Thinking BioShock: From Tech to Philosophy
August 8, 2008 Page 2 of 5
The State of the Hardcore Market
It seems to me, in terms of the packaged PC market, the hardcore-oriented stuff is going to have to not be as big budget as it used to be; you can't really make Crysis and expect people to play it. Did you see Ben Cousins' Battlefield Heroes talk? That's definitely a direction that PC gaming is going to get bigger, but I think the hardcore is going to have to shrink or change.
CK: I don't see the hardcore going away... I think there is still going to be a market for that audience, 'til the end of time. What we tried to do on BioShock was say that, "OK, here's this kind of game, that we love playing..." We know gamers are intelligent, we know that they want a game that's complex, with a mature story, and complicated gameplay that's very empowering.
We said to ourselves, "OK, well that's the kind of game that we made, with System Shock 2, and critics loved it, so why didn't it sell well?" And we don't think it was because the gameplay was very deep; we thought it was, really, just that it wasn't presented very well.
And so I think that's what you're seeing with stuff like Battlefield Heroes, is that people are trying to say -- this is fun gameplay, right? And there's a huge market for it on the hardcore side, but there must be an even bigger market, if you can take that kind of fun and bring it to a more casual audience.
And it's really all in presentation; that's something that we spent a lot of time on in BioShock, to try and present these very complicated ideas to the player in the right way, so that they understood it, and they enjoyed it. It's all about presentation.
It seems it's like a good thing to do, and also a difficult thing to do, in the way that it was done, because you've got all of your messaging going through the hardcore gamer channel. In the case of marketing the game as a shooter, since you're going through the hardcore channels, there are going to be people who remember how you were marketing it before, and be like, "What's the deal?" So it seems like a difficult balance...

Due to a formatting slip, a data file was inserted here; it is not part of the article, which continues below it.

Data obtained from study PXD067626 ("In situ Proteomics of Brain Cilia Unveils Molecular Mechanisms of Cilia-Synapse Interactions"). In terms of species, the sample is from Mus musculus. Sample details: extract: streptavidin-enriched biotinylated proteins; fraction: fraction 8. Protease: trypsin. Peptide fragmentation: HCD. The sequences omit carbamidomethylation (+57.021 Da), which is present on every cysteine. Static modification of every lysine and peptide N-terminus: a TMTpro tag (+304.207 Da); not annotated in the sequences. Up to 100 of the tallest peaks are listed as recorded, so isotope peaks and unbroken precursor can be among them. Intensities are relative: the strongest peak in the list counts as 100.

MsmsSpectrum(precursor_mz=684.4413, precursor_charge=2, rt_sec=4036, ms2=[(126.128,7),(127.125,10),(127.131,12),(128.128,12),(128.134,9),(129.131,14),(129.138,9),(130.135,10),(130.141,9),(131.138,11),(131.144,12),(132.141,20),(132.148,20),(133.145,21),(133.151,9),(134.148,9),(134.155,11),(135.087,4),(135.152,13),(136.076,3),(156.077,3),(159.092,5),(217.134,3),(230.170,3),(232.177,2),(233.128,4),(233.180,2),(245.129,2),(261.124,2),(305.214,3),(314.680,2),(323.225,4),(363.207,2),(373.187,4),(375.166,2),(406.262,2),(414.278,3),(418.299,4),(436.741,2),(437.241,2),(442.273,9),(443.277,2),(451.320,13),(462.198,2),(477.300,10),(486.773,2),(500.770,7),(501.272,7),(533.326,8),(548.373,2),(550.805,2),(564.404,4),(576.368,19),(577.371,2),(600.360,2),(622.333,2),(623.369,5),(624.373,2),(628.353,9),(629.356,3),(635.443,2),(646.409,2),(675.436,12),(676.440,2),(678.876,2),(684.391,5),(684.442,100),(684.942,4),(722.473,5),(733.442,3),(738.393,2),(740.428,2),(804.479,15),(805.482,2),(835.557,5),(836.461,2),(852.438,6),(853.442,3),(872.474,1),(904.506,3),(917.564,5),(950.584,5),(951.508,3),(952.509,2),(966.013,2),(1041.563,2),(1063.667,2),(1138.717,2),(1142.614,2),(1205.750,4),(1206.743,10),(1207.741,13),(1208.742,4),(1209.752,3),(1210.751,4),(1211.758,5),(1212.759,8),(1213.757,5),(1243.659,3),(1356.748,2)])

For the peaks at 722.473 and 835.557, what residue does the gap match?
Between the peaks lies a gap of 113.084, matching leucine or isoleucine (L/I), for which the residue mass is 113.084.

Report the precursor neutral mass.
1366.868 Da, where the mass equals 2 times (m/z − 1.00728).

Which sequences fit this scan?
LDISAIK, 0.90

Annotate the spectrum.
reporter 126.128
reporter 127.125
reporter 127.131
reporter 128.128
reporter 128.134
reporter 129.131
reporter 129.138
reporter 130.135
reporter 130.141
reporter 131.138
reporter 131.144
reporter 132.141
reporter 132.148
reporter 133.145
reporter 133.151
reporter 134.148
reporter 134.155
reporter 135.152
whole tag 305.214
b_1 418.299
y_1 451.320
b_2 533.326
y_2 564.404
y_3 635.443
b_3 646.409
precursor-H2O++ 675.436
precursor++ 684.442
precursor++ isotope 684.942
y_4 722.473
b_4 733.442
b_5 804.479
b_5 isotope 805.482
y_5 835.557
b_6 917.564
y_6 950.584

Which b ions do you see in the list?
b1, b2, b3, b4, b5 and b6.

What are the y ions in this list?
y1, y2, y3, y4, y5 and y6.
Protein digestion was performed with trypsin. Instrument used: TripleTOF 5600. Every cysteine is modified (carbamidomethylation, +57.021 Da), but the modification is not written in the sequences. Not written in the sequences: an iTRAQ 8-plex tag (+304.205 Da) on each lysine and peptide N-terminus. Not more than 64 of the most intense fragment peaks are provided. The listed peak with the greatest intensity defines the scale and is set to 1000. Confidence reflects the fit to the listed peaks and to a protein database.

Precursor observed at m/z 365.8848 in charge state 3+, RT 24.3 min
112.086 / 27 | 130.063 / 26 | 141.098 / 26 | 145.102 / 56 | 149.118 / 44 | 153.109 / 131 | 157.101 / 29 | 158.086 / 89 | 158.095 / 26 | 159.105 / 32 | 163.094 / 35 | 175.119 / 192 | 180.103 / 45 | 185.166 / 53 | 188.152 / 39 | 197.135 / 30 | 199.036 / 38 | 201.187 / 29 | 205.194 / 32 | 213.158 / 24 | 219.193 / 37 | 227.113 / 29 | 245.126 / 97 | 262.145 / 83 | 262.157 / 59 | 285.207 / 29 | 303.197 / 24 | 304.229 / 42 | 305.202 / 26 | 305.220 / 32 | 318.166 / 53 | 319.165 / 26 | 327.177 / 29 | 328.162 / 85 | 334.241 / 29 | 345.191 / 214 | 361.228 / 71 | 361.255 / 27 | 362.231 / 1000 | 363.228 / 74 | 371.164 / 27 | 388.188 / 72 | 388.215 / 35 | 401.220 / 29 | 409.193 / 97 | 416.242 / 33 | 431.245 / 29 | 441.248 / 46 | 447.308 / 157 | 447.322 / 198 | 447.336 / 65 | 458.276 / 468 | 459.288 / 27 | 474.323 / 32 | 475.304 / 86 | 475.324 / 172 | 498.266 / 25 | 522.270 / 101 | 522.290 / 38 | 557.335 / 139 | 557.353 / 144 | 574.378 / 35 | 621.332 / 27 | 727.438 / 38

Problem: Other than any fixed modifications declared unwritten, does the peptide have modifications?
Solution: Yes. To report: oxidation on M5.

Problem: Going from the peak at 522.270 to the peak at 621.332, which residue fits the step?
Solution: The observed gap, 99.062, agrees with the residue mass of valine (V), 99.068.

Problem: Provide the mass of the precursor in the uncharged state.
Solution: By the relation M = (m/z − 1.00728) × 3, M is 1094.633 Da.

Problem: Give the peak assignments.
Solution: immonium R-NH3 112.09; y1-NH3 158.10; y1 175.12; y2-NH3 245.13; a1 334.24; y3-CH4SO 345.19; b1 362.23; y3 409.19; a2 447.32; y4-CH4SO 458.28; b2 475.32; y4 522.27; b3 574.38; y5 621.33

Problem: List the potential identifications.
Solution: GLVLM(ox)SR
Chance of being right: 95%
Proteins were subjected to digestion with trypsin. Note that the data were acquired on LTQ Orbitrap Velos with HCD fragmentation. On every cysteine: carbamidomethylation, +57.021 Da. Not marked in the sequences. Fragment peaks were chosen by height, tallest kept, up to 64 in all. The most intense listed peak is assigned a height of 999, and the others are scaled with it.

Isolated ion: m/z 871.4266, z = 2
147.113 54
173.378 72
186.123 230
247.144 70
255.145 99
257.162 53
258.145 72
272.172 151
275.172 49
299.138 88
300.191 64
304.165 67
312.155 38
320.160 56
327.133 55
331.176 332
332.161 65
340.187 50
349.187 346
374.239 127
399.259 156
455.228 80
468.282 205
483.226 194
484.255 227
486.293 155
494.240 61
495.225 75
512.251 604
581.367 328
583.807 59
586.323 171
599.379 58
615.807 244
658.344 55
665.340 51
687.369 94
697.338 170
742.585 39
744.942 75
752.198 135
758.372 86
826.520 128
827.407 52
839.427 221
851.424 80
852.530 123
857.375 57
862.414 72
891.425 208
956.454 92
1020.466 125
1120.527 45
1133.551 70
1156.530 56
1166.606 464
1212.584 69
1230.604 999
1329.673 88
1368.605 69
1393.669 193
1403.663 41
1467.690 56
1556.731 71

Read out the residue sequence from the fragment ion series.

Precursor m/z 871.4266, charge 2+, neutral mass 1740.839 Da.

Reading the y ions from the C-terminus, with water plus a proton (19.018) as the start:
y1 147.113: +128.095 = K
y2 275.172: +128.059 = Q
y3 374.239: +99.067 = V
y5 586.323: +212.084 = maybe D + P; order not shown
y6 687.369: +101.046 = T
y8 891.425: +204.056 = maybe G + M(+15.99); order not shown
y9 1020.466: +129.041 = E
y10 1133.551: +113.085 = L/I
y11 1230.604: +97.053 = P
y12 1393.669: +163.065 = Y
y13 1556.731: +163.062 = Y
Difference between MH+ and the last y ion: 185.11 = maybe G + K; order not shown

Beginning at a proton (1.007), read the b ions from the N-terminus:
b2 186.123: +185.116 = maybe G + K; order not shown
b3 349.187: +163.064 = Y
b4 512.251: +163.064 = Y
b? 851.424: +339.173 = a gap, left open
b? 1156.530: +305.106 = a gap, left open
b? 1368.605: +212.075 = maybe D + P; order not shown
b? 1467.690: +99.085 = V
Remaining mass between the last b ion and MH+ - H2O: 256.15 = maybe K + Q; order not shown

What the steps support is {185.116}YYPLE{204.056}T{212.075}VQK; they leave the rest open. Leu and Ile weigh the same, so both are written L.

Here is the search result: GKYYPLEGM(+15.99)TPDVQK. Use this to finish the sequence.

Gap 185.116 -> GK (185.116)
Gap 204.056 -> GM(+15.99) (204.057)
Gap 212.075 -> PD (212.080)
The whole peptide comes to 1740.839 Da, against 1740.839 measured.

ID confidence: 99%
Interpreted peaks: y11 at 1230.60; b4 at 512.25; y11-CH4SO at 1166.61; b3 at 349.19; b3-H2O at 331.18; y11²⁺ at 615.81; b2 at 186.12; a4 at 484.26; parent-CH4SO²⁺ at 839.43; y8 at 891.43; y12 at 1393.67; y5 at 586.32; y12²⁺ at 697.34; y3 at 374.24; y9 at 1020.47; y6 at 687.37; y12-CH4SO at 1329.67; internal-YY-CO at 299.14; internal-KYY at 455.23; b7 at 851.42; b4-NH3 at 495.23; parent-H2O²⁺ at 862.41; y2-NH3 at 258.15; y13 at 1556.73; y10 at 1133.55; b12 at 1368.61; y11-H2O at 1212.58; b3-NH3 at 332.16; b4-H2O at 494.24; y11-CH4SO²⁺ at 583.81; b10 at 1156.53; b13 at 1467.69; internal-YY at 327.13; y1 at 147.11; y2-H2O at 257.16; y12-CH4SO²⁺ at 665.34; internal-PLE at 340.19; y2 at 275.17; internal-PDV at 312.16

CK: You know, we have to rely on our hardcore audience, and expand that to a bigger audience. So, you don't want to alienate your hardcore audience. And, often, the hardest thing for us is... we always hit this thing, we're like, "Oh, these guys are dumbing it down for the console gamers!"
And that's not what we're doing; getting that message across is very difficult, to the hardcore audience; we're not trying to make the game any less complicated. If anything, BioShock, in many ways, was deeper than System Shock 2, and it was just all about trying to find a right way to present it, so that more people could enjoy it.
I mean, I'm not a super hardcore player; I'm very much in the arcade style of games. I really enjoyed BioShock, because it had these really great moments, and it had awesome visuals, and scenario design, and great moments. But I stopped at hour twelve, because it took too long, there were getting to be too many plasmids, and I was going to have to make my own weapons, and it just... the slope got too high for me.
CK: Well I'm sorry you stopped, but I'm glad you were able to enjoy it, nonetheless. That was one thing we really tried to do, is try to make a game that is very complex, and with a lot of player choice, and a lot of combat choice, and emergence -- but also make it work on a lot of different levels.
If you're a guy who likes to run through and shoot things with a gun, you can play the game that way; if you're someone who wants to manipulate the world, and trick creatures into doing things for you, you can do things that way as well. So we tried to provide an experience that was narratively guided, but allowed you to branch out into whatever direction really got you excited.
The Best Way to Use Tech
You developed it, basically, on Unreal Engine 2, and do you, in retrospect, think that it was a better choice to do that, versus to completely roll your own engine?
CK: It was the right choice for us. Middleware is, I think, a critical component of any big title, going forward, because, you know, people can't afford to spend the time writing all that stuff, if you want to compete. And those guys do their job better than we do, in a lot of ways.
But at the time, we were really new into the console cycle, and we were just very worried that -- we had very specific goals, in terms of gameplay, and also in terms of schedule, and we didn't want to be stuck waiting around for middleware to catch up. I think it was the right decision for us -- on the next title, maybe we'll make a different decision, but I think it was the right one at the right time.
Page 2 of 5